WASHINGTON (Reuters) - The U.S. Securities and Exchange Commission (SEC) said on Tuesday it was seeking public comment on ways to ease the quarterly reporting burden for publicly listed companies.
The proposal comes months after President Donald Trump asked the regulator to explore doing away with quarterly disclosures, saying on Twitter he had heard from business leaders it would “allow greater flexibility and save money.”
The SEC said it wanted input on ways to reduce burdens on quarterly reporting while maintaining effective disclosure. It gave no indication it was considering dropping a long-standing arrangement for twice-yearly reports, as Trump had urged in an August tweet, and the regulator is not committed to taking up future rulemaking that would alter current reporting requirements.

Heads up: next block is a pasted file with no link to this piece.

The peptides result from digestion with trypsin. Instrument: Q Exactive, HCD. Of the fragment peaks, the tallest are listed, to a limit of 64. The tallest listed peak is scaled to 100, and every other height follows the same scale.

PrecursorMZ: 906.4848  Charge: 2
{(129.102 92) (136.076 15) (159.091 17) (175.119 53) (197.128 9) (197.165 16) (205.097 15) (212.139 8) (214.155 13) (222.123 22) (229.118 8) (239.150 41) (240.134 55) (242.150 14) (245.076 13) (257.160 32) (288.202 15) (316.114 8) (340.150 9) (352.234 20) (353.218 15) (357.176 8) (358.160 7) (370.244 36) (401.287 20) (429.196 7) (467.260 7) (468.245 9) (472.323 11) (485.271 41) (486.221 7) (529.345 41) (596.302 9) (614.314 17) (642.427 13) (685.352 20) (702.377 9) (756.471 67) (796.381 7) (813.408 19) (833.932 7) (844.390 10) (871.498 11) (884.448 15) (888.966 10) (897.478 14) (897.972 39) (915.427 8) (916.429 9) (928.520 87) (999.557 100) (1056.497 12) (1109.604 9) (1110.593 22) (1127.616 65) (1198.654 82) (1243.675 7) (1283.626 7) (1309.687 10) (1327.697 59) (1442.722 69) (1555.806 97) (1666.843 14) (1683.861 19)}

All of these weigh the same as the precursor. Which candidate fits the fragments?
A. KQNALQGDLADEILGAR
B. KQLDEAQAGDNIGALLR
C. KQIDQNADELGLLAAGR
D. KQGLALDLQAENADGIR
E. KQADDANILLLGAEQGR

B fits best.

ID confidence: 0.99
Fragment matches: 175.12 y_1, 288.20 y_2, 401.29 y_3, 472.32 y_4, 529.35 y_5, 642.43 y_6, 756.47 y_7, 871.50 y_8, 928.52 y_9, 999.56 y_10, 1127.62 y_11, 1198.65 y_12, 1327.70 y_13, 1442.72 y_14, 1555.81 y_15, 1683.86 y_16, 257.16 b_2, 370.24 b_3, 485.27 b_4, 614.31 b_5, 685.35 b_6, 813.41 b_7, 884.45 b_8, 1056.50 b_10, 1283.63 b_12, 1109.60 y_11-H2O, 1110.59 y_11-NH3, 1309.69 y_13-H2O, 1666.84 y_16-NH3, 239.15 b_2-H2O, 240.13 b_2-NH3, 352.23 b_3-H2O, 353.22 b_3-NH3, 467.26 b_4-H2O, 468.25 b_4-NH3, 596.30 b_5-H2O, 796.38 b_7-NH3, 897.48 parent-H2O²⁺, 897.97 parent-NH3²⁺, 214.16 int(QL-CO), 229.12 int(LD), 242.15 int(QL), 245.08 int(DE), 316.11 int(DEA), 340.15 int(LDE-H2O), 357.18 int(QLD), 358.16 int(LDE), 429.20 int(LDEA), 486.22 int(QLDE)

“There is an ongoing debate regarding the effects of mandated quarterly reports and the prevalence of optional quarterly guidance,” said SEC Chairman Jay Clayton.
“We recognize the importance of this information to well-functioning and fair capital markets. We also recognize the need for companies and investors to plan for the long term. Our rules should reflect these realities.”
The SEC had said in October it would be seeking comment on this issue.
But Clayton has indicated that any relief on reporting requirements would be focused on smaller public companies, while maintaining the current system for the largest firms.
Reporting by Katanga Johnson; Editing by Jeffrey Benkoe and Bernadette Baum